" ... how fearfull I was of being seen with Creed all this afternoon, for fear of people’s thinking that by our relation to my Lord Sandwich we should be making ill construction of the Prince’s failure. ..."

Interesting the care SP believes he has to take about appearance and company, that if two are seen together they are assumed to be conspiring; he must have been privy to analogous constructions and gossip about others.

Robert Gertz   Link to this

"Have lost above 100 men, and a good many women (God knows what is become of Balty)..."

Interesting juxaposition... Though kind of Sam to think on poor Balty at such a time.

JWB   Link to this

"...Harman in the Henery..."

"Being in a short time completely disabled, one of the enemy's fire-ships grappled him on the starboard quarter; he was, however, freed by the almost incredible exertions of his lieutenant, who, [121]having in the midst of the flames loosed the grappling-irons, swung back on board his own ship unhurt. The Dutch, bent on the destruction of this unfortunate ship, sent a second which grappled her on the larboard side, and with greater success than the former; for the sails instantly taking fire, the crew were so terrified that nearly fifty of them jumped overboard. The admiral, Sir John Harman, seeing this confusion, ran with his sword drawn among those who remained, and threatened with instant death the first man who should attempt to quit the ship, or should not exert himself to quench the flames. The crew then returned to their duty and got the fire under; but the rigging being a good deal burned, one of the topsail yards fell and broke Sir John's leg. In the midst of this accumulated distress, a third fire-ship prepared to grapple him, but was sunk by the guns before she could effect her purpose. The Dutch vice-admiral, Evertzen, now bore down to him and offered quarter; but Sir John replied, 'No, no, it is not come to that yet,' and giving him a broadside, killed the Dutch commander; after which the other enemies sheered off."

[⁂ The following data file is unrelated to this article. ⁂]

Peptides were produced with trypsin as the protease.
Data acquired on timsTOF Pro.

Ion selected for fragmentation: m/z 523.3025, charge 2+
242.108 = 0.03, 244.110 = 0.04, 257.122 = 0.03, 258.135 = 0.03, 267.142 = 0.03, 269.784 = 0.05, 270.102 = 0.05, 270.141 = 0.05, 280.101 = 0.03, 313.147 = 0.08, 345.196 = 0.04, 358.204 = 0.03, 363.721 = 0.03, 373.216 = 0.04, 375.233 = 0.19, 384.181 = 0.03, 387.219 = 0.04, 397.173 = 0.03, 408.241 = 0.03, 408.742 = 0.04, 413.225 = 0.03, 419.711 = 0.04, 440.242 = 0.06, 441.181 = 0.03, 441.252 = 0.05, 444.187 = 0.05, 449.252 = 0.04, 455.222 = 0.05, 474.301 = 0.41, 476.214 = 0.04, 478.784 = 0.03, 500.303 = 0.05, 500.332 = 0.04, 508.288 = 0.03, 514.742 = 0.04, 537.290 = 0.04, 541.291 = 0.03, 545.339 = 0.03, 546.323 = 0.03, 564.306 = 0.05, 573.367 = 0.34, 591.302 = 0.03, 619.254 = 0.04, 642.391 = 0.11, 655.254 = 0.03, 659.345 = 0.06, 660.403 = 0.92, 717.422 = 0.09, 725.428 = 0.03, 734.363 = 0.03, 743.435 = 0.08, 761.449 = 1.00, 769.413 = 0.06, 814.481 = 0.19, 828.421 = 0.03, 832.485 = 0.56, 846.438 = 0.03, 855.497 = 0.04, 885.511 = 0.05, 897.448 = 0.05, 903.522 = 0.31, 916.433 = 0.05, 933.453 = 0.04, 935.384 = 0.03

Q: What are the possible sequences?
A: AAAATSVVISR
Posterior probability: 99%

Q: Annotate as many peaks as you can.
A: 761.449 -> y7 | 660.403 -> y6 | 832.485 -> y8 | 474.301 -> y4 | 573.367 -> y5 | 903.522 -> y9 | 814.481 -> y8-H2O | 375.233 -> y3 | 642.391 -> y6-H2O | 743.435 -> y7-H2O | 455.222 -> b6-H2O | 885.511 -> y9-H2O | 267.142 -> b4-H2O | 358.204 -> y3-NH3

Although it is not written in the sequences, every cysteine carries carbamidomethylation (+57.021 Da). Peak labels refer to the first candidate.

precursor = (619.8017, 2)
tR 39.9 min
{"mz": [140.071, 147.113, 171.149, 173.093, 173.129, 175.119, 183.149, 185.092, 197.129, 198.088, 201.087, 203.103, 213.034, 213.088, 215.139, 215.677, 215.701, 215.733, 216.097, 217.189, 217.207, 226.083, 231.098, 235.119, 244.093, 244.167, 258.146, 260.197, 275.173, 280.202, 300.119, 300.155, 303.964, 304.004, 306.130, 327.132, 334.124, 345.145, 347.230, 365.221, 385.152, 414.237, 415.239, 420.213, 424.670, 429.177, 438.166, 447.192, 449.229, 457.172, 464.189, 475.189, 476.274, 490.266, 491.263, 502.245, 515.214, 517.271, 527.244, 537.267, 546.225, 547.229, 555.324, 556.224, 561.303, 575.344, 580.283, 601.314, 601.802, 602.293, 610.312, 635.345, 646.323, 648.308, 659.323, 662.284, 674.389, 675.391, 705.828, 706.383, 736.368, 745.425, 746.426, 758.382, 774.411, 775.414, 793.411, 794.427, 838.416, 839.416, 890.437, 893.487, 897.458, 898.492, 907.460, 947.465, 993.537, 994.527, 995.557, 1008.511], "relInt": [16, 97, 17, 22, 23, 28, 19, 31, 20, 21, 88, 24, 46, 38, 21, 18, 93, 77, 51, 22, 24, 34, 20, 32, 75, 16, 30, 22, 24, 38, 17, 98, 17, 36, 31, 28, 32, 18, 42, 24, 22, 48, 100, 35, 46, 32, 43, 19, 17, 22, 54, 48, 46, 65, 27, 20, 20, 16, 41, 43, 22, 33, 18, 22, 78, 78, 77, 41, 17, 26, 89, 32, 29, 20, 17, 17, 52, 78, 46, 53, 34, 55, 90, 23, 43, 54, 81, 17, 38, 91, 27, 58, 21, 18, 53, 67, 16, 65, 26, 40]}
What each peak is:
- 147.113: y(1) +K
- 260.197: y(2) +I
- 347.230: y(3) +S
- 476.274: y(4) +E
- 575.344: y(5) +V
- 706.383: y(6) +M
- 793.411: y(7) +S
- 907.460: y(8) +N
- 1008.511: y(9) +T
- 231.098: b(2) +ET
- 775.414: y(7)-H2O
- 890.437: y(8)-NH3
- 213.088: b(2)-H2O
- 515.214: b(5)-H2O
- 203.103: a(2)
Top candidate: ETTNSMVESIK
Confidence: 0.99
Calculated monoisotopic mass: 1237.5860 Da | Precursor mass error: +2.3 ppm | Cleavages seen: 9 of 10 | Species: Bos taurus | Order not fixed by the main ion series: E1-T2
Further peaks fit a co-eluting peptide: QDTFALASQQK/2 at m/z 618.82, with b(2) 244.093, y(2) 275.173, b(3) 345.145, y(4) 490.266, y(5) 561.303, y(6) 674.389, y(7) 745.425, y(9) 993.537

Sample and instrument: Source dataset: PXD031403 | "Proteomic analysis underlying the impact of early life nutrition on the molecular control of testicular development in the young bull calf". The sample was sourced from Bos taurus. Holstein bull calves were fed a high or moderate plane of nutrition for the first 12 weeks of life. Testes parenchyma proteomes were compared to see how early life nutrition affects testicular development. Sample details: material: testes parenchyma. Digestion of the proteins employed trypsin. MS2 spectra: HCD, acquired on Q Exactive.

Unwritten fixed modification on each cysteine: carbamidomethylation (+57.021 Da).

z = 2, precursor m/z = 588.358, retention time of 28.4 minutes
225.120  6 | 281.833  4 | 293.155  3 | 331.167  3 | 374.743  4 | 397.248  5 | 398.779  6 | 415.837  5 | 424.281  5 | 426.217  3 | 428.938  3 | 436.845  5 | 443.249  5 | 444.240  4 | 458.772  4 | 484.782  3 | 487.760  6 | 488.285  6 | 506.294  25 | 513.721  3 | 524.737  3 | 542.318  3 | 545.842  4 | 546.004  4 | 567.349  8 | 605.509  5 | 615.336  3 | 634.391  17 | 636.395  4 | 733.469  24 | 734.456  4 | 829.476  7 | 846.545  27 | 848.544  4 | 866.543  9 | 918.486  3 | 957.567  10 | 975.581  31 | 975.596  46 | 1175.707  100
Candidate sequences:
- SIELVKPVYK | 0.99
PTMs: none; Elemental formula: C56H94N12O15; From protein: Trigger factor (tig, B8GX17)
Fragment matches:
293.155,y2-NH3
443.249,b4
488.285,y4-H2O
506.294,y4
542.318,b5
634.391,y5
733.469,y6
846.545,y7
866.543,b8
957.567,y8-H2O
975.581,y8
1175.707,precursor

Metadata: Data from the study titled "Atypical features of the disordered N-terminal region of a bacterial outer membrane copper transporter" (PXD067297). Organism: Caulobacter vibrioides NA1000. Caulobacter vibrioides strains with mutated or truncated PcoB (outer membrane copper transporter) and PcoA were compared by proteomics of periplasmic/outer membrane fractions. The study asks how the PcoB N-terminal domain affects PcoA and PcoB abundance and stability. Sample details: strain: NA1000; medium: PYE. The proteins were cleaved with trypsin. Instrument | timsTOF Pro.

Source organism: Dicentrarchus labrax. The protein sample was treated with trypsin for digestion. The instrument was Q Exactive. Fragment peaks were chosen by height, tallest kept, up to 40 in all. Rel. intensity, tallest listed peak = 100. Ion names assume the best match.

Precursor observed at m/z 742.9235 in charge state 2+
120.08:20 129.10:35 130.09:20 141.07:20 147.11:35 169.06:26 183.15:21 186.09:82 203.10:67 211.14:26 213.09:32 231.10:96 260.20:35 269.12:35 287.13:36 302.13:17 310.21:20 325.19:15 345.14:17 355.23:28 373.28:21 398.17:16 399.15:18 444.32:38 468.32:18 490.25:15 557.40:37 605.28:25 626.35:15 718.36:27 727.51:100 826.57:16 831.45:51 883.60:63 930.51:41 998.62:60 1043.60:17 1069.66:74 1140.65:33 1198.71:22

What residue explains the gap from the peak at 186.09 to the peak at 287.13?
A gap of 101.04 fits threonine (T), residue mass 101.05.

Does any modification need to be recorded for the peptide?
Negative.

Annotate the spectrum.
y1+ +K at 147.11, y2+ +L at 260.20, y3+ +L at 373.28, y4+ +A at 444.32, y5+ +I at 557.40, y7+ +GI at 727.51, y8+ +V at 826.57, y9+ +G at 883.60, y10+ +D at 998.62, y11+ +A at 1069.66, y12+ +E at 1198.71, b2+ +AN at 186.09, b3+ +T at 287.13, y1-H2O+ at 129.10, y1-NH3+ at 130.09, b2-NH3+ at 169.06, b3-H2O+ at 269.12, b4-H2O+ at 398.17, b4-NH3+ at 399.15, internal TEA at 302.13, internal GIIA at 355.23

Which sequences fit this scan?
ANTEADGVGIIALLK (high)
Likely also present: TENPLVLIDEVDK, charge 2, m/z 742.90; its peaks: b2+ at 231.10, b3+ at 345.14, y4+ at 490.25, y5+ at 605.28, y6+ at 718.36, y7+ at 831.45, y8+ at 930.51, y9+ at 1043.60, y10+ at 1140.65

Campbell: Lives of the Admirals. quoted in Mahan p121

Pedro   Link to this

“…Harman in the Henery…”

“but Sir John replied, ‘No, no, it is not come to that yet,’ and giving him a broadside, killed the Dutch commander; after which the other enemies sheered off.”

In the Life of Admiral De Ruyter, Blok says that De Ruyter had nearly put Harmon’s ship out of action, but he had managed to escape three fire ships that were threatening him. On refusing the quarter offered by Evertsen, Harmon fired a broadside in which Evertsen was killed. He then succeeded in breaking through the ring and taking his waterlogged ship back to Harwich.

DiPhi   Link to this

"Have lost above 100 men, and a good many women..."

Can someone enlighten me as to what women would have been aboard these ships as they headed into battle?

Pedro   Link to this

The Four Days’ Battle / Vierdaagse - Day Three (June 3rdnd )

Glyn…Life of Admiral De Ruyter by Blok adds…

Forty English ships were still in sight doing their best to run away, as De Ruyter wrote in his report, but at noon appeared Prince Rupert. Albermarle immediately turned wsw along and even over the Galloper, and in this course several of his ships ran aground, among them Albermarle himself, Ayscue, and Tyddiman. The first and last were refloated, but Ayscue’s ship remained fast…

As Albermarle and Prince Rupert were now united De Ruyter set fire to the Royal Prince much to the indignation of Tromp who wanted it as a prize.

Jesse   Link to this

“…Harman in the Henery…”

Wow. An amazing test of character and demonstrations of bravery and leadership. I suppose my sincere admiration conflicts with the more modern notion of the barbarity of it all.

Phoenix   Link to this

DiPhi.
From what I understand there is a fair tradition of women on English ships. They could have been wives of officers, mistress's, servants, and, inevitably, prostitutes. In the next century there are accounts of women carrying ammunition during battle and helping the ship's surgeon.

Mary   Link to this

Not only in English ships; in the army too.